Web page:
25 responses on “Modular shed part 2: Sheet metal roofing

  1. Yohann Ladouceur

    initially i wasn’t going to say anything about ridge vs flat screwing. but
    when you blamed the manufacturing process for your ridge misalignment i had
    to put in my 2 cents…The reason manufacturers want you to screw in the
    flats and use stitching screws for the ridges is exactly to avoid
    stretching the sheet metal profile and causing a misalignment of metal
    closure strips, fitted ridge caps (such as yours) or other profile
    sensitive accessories… on that note, i love your vids 

  2. lionelhernandez34

    Good to see you fastened at the rib instead of the field. Good point on the
    water getting through. The gentleman’s comment on the manufacturer is
    correct but in the end they’re just trying to compensate for the fact that
    many metal workers often over tighten when fastening. Good rule of thumb is
    to drive the fastener to slightly compress so that the material can still
    move. Often this is not done instead they are driven so tight that
    distortion to the material is caused and the neoprene washer is damaged. 

  3. KelvinW344

    Would it be possible to use sheets of glass fiber to cover the roof and
    sides, and then soak all the walls in epoxy, for a perfect fit? Or would
    the contraction of the epoxy make the shed implode?

  4. jimbe1969

    If you use a punch, and tap it with a hammer to start your holes, the
    screws will grab a lot quicker…that, or use real self tappers.

  5. Don Walker

    Nice shed! You may want to consider an opening or door on the gable end.
    This makes loading and unloading long stock easier. 

  6. bno112300

    I’m kind of worried about those angle-ground front panels. if the sheets
    aren’t touched up with oxide paint you might get rust along the cuts.

  7. Matthias Wandel

    You are referring to the screens? Difference is, this stuff and the tin
    ships I already had! And the squirrels may not that much of an issue – with
    the metal siding, there’s no place for them to hang on.

  8. Pilot16H

    So what happened to the next video. Also, seems like you need a slightly
    heavier hammer or a framing gun. I enjoy the videos. Other than that, I
    can’t help but wonder why you didn’t assemble and then roof rather than
    roof and then assemble. Seems like it creates more work and effort on the
    tail end. I expect the assembly video might shed some light on that. Keep
    up the good work.

  9. tml4873

    The metal roof on my garage had plenty of loose screws (at least half) on
    the ridges when I bought the house. The garage was about 12 years old. Even
    aside from the loosening, the ridge shape and size is such that very little
    of the sealing washer is in contact with the roof. I don’t know which way
    is better, but if I was doing my own installation I would seal each screw
    with polyurethane caulking in either case.

  10. Matthias Wandel

    Hadn’t thought of the heat issue. Though haven’t had problems with where
    it’s been cut on 25 year old roofs.

  11. monk8235

    Ha! Just thought that too… but I can’t judge as I have welded with flip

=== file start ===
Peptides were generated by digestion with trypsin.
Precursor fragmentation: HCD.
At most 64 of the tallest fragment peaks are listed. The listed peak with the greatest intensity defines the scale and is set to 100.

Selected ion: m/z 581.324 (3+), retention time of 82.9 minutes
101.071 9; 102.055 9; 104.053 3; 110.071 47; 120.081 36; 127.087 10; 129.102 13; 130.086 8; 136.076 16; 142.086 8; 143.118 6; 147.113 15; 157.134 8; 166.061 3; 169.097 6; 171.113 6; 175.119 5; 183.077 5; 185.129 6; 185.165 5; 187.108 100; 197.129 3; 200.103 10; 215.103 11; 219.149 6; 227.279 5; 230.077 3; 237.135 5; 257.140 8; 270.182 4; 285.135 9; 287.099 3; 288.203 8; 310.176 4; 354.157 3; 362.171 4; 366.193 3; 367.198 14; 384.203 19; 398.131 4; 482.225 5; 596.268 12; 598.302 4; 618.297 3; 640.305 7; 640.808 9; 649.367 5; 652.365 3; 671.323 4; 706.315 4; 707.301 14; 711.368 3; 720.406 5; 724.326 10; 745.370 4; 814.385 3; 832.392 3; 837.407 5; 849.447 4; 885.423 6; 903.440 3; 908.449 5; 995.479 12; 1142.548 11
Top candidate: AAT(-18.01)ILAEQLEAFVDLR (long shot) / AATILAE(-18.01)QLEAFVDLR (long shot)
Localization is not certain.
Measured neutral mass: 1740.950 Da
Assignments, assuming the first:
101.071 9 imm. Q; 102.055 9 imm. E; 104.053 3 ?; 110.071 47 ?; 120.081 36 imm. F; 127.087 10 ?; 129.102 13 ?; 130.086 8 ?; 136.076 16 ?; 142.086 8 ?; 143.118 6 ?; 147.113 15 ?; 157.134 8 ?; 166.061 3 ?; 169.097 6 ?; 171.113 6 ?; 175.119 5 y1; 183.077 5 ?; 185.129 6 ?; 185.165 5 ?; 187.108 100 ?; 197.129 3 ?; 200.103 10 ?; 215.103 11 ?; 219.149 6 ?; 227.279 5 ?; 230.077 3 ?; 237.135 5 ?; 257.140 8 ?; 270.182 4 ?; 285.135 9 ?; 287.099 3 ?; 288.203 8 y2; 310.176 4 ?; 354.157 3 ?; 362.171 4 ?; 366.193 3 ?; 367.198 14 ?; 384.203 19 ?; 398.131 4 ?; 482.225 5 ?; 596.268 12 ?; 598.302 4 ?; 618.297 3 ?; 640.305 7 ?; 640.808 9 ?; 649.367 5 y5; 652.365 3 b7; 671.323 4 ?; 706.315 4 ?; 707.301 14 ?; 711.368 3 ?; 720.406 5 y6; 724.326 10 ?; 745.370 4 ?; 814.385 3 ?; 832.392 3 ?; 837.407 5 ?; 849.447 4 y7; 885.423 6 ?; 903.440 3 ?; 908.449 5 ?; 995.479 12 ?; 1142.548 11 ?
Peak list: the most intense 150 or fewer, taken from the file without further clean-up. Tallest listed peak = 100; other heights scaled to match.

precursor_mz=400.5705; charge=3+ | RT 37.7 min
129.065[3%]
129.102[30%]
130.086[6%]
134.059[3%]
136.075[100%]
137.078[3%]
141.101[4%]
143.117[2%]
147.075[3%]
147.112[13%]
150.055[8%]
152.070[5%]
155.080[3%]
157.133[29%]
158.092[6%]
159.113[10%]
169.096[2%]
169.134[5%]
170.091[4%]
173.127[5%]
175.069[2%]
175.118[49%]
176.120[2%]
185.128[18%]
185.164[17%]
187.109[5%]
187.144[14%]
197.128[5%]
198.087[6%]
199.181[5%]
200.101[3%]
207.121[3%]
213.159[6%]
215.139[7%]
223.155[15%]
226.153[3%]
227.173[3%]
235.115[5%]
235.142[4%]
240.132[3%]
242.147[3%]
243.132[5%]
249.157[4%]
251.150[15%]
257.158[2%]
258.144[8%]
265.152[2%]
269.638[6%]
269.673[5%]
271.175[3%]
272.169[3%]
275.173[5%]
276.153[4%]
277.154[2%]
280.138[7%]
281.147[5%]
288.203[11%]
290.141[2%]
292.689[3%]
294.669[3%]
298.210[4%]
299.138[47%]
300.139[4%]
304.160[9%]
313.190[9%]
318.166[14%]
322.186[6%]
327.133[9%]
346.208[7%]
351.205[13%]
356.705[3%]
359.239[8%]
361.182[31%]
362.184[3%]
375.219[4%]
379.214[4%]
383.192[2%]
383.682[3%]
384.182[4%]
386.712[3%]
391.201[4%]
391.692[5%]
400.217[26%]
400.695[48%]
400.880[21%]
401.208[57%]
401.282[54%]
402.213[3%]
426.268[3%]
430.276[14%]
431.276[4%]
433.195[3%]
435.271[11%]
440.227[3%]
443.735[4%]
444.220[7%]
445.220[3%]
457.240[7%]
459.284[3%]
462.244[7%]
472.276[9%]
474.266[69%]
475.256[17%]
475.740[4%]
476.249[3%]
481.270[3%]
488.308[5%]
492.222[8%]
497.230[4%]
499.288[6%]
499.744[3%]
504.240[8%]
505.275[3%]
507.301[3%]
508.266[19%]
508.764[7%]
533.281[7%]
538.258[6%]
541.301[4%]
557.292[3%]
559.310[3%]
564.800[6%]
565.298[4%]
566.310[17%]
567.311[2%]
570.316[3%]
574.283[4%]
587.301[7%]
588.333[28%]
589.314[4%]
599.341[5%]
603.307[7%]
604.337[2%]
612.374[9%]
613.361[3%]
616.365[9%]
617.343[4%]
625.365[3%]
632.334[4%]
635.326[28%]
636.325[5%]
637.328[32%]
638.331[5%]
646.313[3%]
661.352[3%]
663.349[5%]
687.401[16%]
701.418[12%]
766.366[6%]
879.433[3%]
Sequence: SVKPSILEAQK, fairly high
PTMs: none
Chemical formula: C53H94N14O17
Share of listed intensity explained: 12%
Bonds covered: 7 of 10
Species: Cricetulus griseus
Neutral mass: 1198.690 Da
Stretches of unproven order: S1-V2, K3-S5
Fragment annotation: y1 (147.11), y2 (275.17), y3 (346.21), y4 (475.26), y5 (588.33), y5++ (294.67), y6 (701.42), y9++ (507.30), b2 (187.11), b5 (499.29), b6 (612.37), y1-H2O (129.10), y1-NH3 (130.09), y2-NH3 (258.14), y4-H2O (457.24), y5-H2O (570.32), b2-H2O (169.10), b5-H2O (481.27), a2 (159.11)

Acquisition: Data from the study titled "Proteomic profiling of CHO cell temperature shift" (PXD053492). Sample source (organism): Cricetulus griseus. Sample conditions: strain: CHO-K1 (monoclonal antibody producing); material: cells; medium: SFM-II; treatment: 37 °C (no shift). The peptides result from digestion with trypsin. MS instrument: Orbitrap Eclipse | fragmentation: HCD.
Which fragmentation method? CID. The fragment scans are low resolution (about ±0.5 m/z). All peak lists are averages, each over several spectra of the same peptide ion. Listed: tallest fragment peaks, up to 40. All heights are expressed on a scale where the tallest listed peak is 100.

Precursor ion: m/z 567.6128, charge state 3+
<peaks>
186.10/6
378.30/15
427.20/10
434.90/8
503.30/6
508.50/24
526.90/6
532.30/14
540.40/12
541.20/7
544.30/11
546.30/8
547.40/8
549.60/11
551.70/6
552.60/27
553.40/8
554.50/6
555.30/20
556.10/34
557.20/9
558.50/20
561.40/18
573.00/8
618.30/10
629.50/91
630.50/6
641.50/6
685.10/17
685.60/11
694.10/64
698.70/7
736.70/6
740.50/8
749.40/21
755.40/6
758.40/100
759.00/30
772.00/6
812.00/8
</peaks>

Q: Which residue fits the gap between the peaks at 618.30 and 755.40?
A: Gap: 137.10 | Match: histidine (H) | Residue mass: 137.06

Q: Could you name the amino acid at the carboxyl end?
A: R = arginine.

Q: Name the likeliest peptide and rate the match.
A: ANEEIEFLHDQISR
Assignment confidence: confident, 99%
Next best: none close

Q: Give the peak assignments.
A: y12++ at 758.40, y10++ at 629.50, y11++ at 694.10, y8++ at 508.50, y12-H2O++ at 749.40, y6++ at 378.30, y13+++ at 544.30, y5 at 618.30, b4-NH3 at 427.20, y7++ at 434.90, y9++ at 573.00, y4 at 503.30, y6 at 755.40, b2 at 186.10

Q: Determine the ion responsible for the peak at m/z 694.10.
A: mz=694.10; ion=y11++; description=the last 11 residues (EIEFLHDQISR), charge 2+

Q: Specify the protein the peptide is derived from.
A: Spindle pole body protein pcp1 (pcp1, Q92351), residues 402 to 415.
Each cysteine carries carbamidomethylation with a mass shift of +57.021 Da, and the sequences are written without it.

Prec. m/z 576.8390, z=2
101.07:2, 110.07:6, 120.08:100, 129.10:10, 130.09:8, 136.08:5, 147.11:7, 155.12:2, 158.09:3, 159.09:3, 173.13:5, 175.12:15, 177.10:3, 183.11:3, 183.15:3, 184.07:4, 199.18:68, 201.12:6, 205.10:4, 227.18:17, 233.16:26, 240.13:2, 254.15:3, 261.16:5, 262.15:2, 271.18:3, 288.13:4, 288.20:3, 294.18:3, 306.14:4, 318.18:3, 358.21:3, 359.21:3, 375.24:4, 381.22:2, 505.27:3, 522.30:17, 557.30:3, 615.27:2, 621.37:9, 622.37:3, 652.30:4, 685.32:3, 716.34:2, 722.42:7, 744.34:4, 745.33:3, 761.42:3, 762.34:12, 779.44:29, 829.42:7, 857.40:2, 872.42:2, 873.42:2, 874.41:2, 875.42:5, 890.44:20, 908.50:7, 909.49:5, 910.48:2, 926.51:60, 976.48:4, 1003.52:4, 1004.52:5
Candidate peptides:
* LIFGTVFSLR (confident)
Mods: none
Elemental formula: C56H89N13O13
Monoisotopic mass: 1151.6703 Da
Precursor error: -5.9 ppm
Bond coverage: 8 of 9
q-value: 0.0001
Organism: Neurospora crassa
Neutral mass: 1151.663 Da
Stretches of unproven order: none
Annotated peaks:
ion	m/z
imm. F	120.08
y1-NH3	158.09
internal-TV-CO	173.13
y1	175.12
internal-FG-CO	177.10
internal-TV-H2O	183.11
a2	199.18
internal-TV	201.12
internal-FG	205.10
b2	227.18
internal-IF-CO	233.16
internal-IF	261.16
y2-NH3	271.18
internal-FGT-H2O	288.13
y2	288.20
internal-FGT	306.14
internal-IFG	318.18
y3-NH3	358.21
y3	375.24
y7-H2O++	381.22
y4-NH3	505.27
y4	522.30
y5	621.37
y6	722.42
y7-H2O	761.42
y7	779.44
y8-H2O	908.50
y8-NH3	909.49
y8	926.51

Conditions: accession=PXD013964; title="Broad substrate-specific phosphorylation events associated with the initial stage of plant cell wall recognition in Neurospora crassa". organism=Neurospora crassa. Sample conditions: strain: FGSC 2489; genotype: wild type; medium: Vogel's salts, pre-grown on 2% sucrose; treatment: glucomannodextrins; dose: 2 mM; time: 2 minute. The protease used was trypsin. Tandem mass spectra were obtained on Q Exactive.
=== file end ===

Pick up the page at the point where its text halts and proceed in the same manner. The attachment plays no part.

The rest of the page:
flops before – not for too long mind you!

  12. Nemodog

    So enjoyable to watch someone who is as talented as you are at work. There
    is an ease and economy of motion that is a thing of beauty. Thank you. I
    always learn something when I watch your videos.

  13. ctw203

    The point you sort of bring up is the pitch. If you have the screws on the
    ridges, it would cause issues when you go to shovel off a roof that doesn’t
    have enough pitch for the snow/ ice build up to slide right off. The screws
    would cause the shovel/ snow rake to catch on the screws possibly causing
    the screws to rip out after constant abuse every winter. Also, a side note,
    the fact that matthias doesn’t care for his own safety after being told
    plenty of times means, he just doesn’t care.

  14. Malcolm Daly

    hi mattthias, ive always screwed metal profile sheets in the hollows
    because when you screw on the ridge you distort the profiles shape, thats
    why your ridging doesnt line up! the sheets are wider because you pressed
    the profile flat. still love the videos 🙂

  15. queazocotal

    In general, product manufacturers recommendations are not designed to be
    the best way to install stuff. They are the fastest way to install it in a
    professional setting, perhaps with comparatively unskilled labour. A
    careful person willing to put in a little more time can achieve lots better
    performance often. Plus – it’s not their shed that leaks, and they can
    blame leaks on installation, or screw failures.

  16. Big Fat Tony's

    After next week’s barn or shed raising video it will be a treat to read the
    comments from the Self Appointed You Tube Safety Committee and from the
    Building Code Experts. At least one guy on the crew will be on camera
    without glasses for a few seconds. That will be good for 10 or so Safety
    Committee comments. Oh then I’m sure there will be comments about improper:
    gloves, ear plugs, hard hats, face shields, shirt tails. The footings will
    be too shallow, too narrow on & on & on.